You go to Amy Ruth’s for one main reason: the fried chicken. Sure, the cornbread is free and sides are always a good idea, but the chicken steals the show. We like to order The Rev. Al Sharpton (chicken and waffles), or The President Barack Obama, with fried chicken, collard greens, and mashed potatoes. It’s a casual spot, with paintings of Black leaders on the walls, and it’s larger than some of the other soul food standards in the area, so come here with a big group for brunch or dinner.

As long as you like pizza, Sottocasa is the kind of neighborhood spot that works well for any kind of night in Harlem—a date with someone you met at the grocery store, dinner with visiting family, or just one of those Thursdays that calls for a $38 bottle of wine within walking distance of your bed. The menu mainly consists of Neapolitan pies with charred crusts, wet centers and topping variations like brussels sprouts and speck. They also do gluten-free pies, salads, and calzones, and make a great negroni sbagliato here—as well as at Pastitalia, their pasta restaurant across the street.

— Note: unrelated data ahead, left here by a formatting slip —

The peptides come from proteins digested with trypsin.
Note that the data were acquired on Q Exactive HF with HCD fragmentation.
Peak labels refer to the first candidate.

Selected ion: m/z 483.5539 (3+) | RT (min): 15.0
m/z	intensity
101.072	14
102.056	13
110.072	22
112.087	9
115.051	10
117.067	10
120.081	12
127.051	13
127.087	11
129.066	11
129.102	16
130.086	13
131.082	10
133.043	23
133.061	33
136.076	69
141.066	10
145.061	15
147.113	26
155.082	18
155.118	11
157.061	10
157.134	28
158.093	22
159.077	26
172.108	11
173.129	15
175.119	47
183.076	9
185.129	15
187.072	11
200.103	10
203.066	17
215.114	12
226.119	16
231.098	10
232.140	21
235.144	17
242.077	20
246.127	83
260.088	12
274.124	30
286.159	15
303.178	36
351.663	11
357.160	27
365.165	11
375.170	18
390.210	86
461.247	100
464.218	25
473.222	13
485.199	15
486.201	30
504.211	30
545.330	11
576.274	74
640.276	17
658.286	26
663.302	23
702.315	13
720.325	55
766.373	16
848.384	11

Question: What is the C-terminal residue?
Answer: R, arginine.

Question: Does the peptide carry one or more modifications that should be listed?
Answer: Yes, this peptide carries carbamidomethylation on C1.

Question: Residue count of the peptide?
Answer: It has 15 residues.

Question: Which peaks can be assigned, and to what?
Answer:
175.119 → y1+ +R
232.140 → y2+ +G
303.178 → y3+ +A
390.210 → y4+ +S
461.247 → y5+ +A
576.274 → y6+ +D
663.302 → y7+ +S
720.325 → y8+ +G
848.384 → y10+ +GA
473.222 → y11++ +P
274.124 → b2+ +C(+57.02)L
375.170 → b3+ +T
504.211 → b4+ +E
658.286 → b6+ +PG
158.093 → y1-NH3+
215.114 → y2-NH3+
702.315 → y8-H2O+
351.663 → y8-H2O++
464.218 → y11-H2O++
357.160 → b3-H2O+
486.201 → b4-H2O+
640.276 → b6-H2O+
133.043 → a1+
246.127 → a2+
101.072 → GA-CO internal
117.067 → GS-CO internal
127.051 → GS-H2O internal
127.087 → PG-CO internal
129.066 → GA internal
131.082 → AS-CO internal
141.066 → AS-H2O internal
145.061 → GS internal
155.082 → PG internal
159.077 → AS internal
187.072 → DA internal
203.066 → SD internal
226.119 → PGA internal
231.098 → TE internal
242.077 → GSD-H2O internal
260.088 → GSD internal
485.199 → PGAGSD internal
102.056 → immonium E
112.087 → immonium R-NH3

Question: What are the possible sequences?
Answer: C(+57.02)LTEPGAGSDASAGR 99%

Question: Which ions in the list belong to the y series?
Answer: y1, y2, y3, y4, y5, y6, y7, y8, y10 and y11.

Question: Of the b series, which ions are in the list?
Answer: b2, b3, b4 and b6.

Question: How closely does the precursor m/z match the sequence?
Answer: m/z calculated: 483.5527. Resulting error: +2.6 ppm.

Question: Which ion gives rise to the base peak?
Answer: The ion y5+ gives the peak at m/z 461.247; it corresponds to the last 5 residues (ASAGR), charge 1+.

NYC’s only dedicated Somali restaurant, Safari moved from its original location in the heart of Little Senegal to a corner on St. Nicholas Ave., after a fire. We’re just glad this casual, canteen-like spot reopened, so we can once again get our hands on their excellent plates of hilib ari with yellow rice. The roast goat is supremely well-spiced, and so are other dishes, like their chicken or beef suqaar, and the mango chicken. Everything on the menu is worth trying, and Safari also serves breakfast. Have yours with some cardamom-scented milky chai, or a lush mango lassi.